The effect of verbal mediators on the pictorial memory of brain-damaged patients

Nelson Butters, Marilyn S. Albert, Daniel S. Sax, Patti Miliotis, Jennifer Nagode, Andrea Sterste

Research output: Contribution to journalArticlepeer-review

55 Scopus citations


Patients with alcoholic Korsakoff's syndrome, Huntington's Disease, Alzheimer's Disease or right-hemisphere damage were administered a picture recognition task in which they attempted to associate specific human and animal figures with particular scenic backgrounds. Under one condition (no-story), no explicit verbal cues were provided to help the patients associate the figures with the scenes; in a second condition, stories linking the figures to the background scenes were read to the patients during the study period. Although all four patient groups were impaired in picture-context recognition under the no-story condition, the groups differed significantly in their ability to use the stories to improve their pictorial memory. The Huntington and right-hemisphere patient's picture recognition showed significant improvement when stories were provided, whereas the Korsakoff and Alzheimer patients failed to use this verbal material in a productive manner. The groups also differed in their tendency to make intrusion (i.e., perservative) errors on the picture-context recognition task. These group differences may be related to the combination of language, cognitive and motivational deficits associated with each disease.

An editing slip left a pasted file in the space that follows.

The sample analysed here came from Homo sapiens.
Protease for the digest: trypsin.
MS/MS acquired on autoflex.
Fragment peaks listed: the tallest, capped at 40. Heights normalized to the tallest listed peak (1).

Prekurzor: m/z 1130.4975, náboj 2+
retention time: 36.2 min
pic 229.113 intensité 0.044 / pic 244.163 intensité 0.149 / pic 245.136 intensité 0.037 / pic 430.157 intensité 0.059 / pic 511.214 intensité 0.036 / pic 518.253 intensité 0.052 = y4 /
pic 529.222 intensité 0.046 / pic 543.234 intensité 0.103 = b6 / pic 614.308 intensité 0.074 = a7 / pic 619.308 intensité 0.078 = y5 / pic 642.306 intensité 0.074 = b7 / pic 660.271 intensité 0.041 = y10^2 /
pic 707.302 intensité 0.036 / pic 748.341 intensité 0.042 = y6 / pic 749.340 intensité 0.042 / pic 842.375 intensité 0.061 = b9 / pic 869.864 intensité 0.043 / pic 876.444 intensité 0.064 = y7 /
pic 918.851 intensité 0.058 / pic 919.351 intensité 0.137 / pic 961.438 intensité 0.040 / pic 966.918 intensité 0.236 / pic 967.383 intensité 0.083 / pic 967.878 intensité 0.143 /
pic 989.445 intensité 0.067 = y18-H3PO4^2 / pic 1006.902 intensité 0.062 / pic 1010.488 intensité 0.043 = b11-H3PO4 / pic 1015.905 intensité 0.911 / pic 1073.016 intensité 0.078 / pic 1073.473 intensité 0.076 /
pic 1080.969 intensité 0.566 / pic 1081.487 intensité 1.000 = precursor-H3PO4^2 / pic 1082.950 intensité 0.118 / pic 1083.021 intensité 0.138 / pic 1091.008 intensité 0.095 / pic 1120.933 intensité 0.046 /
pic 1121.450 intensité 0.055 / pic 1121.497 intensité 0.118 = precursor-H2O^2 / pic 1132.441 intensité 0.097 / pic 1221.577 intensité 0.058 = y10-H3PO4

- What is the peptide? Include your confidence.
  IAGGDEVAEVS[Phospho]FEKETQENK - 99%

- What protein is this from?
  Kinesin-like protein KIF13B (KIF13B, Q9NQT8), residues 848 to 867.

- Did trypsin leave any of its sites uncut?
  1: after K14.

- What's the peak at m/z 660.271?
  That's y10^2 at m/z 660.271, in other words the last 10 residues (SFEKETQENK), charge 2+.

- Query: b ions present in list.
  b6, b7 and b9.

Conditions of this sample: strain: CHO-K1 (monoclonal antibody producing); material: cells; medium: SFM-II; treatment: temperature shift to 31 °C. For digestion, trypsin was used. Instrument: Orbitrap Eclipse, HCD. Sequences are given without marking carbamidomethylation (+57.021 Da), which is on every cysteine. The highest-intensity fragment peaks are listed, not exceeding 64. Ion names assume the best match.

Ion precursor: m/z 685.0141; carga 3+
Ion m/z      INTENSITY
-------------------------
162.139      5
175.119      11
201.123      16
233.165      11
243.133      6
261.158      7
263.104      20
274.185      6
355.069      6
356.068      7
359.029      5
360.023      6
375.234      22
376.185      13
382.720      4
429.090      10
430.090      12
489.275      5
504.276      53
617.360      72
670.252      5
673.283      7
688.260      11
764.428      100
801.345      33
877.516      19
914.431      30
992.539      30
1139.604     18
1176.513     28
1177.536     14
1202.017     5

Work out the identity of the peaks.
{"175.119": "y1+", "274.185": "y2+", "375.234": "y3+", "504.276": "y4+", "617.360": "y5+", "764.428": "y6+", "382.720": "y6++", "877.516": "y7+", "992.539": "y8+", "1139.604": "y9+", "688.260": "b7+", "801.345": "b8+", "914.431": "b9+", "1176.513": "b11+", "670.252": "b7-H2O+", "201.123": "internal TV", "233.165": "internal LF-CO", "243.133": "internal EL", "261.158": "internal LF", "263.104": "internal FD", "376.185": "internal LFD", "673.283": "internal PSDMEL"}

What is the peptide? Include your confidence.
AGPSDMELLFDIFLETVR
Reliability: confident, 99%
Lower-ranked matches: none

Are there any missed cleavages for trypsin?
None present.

Original languageEnglish (US)
Pages (from-to)307-323
Number of pages17
Issue number4
StatePublished - 1983
Externally publishedYes

ASJC Scopus subject areas

  • Experimental and Cognitive Psychology
  • Cognitive Neuroscience
  • Behavioral Neuroscience


Dive into the research topics of 'The effect of verbal mediators on the pictorial memory of brain-damaged patients'. Together they form a unique fingerprint.

Cite this